As a very interesting side note, Apple claim that the iPhone 5 is the slimmest smartphone in the world, although the Oppo Finder is the actual bearer of the title, with a thickness of just 6.6mm. The Motorola Droid RAZR is also thinner than the iPhone 5, so I wonder where does Apple get its title belts from.
Using the Galaxy Note 2 display with just one hand can prove to be difficult for those of you with smaller hands. As expected, Apple claims that the iPhone 5 is designed to be used perfectly with just one hand.
Verdict: If consuming video content and browsing the web are your top priorities, the Samsung Galaxy Note 2 is obviously the right way to go. On the other hand, if you’re looking for a compact smartphone with a crisp display, the Apple iPhone 5 is a decent alternative.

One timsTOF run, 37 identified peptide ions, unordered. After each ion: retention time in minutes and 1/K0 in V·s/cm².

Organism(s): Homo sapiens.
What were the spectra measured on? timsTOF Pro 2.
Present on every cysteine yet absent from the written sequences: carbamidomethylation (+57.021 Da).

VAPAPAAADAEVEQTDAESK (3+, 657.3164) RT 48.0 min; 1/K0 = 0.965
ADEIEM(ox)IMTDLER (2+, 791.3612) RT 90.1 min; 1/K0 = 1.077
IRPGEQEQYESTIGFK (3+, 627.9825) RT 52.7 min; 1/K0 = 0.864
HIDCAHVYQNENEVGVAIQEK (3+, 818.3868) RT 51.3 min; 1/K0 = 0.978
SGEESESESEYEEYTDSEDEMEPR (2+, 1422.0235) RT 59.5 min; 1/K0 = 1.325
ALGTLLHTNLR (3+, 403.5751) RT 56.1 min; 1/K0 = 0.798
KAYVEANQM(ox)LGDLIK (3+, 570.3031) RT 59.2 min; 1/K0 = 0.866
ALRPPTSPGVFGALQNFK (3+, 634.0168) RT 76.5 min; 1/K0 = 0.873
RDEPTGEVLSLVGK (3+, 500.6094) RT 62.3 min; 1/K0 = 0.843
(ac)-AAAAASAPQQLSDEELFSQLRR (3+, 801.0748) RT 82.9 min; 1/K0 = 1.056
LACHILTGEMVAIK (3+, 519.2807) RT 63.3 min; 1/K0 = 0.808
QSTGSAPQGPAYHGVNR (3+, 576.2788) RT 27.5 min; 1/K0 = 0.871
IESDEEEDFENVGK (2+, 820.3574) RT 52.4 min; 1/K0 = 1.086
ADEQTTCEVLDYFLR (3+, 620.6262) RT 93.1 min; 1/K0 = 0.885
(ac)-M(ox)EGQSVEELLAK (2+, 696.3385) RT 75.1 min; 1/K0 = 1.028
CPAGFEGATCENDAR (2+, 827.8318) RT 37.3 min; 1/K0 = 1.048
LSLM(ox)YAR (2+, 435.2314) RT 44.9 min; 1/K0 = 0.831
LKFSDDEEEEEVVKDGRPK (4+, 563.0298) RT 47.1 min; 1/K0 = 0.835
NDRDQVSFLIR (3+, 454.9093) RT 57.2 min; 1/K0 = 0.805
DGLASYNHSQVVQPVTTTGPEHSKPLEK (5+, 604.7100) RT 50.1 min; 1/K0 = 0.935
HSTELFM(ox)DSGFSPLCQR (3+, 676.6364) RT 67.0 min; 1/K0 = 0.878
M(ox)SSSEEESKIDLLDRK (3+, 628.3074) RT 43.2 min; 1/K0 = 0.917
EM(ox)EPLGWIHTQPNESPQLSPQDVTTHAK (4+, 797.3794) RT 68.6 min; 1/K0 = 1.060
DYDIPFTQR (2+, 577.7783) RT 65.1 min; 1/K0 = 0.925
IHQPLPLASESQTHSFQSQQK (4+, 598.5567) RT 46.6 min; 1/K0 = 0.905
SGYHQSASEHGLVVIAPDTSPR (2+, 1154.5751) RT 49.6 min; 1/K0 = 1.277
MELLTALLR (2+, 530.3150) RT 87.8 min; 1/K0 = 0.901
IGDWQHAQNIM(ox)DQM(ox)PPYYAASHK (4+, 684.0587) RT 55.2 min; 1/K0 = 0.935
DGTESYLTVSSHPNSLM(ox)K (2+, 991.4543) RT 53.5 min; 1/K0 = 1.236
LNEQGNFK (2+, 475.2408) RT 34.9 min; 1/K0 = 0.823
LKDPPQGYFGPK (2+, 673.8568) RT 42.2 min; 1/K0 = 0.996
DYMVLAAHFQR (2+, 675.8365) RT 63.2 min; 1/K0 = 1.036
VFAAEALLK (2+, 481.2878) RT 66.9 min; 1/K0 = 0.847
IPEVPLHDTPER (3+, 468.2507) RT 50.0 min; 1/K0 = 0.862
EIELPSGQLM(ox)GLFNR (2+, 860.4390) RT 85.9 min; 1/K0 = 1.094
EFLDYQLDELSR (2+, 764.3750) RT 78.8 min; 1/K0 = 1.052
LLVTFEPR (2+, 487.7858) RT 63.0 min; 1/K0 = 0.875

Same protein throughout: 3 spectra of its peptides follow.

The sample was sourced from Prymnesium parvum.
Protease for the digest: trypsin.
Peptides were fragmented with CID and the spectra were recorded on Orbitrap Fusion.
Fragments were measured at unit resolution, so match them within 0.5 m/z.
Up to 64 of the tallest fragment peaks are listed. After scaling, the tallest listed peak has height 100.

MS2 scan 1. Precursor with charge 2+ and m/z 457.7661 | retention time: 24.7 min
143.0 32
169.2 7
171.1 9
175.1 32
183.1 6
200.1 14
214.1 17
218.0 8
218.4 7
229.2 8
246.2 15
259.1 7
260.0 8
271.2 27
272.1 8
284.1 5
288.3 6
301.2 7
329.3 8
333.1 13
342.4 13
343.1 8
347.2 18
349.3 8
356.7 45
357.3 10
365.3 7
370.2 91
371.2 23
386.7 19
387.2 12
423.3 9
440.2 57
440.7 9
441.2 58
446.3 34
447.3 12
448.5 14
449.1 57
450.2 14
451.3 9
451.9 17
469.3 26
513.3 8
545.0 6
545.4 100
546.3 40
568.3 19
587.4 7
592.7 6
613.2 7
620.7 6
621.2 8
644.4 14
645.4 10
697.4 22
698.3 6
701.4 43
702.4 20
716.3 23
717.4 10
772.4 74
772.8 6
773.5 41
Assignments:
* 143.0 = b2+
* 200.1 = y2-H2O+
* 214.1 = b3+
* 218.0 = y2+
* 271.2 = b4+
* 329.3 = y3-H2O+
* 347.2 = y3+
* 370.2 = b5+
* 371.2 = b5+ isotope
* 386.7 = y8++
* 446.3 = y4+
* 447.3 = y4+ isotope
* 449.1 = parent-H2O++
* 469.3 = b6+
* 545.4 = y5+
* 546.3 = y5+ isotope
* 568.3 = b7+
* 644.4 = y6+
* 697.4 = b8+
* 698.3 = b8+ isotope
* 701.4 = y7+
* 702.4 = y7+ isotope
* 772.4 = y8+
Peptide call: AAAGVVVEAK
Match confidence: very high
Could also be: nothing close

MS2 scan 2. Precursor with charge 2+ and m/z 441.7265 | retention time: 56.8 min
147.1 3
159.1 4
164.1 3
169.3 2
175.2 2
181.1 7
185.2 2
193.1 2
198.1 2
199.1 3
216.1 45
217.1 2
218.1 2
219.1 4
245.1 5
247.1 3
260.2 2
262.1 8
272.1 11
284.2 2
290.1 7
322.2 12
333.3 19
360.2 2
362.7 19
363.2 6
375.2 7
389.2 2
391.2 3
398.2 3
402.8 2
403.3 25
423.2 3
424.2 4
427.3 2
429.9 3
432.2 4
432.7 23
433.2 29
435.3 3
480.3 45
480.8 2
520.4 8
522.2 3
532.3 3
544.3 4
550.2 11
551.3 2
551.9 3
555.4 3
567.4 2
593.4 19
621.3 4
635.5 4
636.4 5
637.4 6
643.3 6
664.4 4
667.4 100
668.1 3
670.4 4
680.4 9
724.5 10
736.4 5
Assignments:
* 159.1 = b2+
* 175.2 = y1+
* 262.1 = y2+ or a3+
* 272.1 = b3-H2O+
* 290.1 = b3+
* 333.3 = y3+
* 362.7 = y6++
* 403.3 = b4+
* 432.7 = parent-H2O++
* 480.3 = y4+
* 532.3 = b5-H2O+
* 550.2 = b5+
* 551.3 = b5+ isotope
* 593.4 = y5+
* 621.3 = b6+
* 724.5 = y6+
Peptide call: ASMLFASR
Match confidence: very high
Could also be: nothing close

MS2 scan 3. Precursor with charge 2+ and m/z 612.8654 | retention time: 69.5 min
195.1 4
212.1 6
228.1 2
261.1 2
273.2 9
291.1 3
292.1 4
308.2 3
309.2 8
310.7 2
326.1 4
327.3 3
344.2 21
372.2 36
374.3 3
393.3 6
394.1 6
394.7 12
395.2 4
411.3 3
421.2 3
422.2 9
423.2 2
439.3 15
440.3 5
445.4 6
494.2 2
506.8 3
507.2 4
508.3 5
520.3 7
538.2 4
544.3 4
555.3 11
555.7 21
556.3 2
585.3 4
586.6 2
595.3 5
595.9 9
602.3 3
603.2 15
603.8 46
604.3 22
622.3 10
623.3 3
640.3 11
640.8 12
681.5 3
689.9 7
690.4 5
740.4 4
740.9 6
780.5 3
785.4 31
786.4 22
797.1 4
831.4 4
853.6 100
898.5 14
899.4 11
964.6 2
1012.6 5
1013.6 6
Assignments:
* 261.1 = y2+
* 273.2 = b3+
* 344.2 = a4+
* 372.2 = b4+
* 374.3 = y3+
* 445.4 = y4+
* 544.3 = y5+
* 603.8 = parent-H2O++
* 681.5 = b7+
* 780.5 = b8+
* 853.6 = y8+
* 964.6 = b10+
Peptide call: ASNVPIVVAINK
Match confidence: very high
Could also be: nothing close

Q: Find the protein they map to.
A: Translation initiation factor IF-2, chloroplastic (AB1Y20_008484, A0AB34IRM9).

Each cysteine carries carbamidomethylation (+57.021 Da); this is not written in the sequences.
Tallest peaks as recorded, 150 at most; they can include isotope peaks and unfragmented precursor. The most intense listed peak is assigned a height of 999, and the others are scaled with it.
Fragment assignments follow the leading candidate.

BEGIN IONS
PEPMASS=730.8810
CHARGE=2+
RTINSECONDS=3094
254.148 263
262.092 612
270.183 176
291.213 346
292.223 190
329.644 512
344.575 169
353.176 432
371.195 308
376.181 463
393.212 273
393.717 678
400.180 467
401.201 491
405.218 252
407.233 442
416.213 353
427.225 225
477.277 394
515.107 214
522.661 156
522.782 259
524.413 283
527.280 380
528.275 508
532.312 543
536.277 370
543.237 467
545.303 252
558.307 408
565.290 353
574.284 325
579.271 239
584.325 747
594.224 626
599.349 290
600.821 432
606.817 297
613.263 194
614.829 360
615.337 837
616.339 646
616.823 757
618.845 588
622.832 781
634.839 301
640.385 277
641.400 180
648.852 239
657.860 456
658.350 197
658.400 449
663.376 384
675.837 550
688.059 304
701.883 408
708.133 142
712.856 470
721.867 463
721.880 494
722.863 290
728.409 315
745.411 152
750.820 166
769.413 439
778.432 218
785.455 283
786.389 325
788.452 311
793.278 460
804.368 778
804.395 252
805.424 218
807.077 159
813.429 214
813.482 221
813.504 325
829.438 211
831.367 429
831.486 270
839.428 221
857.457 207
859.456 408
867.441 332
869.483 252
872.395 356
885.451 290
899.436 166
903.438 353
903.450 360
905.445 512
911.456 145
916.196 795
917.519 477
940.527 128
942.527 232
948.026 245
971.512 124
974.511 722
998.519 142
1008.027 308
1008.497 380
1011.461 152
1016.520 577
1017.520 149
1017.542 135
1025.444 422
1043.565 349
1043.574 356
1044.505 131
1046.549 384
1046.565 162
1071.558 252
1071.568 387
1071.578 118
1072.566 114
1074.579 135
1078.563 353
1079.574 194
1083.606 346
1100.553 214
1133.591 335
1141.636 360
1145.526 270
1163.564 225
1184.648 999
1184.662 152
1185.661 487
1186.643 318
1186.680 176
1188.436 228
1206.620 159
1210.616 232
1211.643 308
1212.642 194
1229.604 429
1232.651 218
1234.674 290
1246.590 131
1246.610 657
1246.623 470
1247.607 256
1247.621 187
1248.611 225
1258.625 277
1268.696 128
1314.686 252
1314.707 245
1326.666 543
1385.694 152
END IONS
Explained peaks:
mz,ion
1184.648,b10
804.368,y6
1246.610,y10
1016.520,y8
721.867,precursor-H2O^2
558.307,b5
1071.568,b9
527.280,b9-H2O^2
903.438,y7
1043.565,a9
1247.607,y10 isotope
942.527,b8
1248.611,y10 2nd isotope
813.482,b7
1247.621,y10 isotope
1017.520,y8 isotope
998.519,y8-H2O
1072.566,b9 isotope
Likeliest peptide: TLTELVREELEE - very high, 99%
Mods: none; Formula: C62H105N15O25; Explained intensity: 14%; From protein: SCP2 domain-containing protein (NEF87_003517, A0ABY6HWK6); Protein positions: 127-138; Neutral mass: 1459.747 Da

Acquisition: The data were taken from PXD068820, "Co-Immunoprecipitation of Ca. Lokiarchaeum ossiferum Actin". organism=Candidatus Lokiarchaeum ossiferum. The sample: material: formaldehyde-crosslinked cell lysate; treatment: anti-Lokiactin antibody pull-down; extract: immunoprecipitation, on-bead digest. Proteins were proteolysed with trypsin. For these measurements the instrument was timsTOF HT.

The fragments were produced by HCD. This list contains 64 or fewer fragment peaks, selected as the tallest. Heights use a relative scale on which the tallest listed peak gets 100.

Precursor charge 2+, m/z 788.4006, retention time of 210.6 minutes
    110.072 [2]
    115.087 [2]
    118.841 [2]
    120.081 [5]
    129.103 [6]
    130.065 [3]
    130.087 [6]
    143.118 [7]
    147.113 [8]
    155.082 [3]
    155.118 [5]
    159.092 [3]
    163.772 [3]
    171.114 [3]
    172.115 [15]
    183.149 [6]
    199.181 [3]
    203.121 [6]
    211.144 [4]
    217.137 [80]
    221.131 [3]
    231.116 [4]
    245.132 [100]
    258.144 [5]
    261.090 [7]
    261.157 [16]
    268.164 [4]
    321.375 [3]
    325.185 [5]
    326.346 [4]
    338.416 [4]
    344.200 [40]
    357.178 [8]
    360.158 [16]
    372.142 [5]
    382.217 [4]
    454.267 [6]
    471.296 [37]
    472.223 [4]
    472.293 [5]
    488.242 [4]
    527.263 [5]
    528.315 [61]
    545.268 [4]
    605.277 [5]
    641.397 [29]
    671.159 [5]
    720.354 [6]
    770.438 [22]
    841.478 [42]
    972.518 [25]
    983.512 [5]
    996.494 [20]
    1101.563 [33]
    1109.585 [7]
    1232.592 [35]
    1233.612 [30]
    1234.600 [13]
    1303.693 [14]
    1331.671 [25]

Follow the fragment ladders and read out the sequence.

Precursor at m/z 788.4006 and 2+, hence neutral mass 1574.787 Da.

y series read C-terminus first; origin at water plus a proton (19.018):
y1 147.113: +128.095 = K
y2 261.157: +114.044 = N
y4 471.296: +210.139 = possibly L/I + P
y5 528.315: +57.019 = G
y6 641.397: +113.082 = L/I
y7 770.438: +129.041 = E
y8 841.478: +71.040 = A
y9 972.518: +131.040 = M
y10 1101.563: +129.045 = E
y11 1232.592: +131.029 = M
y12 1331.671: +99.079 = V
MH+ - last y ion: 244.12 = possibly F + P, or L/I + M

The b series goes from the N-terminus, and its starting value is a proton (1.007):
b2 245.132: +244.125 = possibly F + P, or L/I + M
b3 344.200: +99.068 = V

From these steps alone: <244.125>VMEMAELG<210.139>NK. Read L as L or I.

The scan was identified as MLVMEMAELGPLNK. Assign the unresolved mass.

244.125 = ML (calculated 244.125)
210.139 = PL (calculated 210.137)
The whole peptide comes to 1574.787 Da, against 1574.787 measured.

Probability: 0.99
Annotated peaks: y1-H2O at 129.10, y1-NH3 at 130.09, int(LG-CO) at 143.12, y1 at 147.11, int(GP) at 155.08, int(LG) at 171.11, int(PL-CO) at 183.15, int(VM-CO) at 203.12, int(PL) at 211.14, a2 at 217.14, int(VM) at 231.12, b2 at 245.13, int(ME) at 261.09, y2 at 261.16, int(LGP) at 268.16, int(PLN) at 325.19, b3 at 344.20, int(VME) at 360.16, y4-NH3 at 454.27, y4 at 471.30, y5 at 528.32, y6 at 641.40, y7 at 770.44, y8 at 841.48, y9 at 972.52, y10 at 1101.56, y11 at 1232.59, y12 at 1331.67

The Samsung Galaxy Note 2 is the bearer of the most impressive specs we’ve seen on an Android smartphone this far. Samsung took the Exynos 4412 quad SoC that it has used with the Galaxy S3 and slightly overclocked the processor. This way, you get a 1.6GHz quad-core A9 processor and a Mali 400 MP GPU alongside 2GB of RAM.
The Apple iPhone 5 uses the new Apple A6 SoC. Apple claims that the A6 CPU sports double the processing power of the A5 CPU, while the GPU is twice as fast as it was on the A5 SoC. Most experts are assuming that this numbers are when compared against the A5 SoC that you can find inside the iPhone 4S, and not against the A5X SoC that you can find inside the third generation iPad.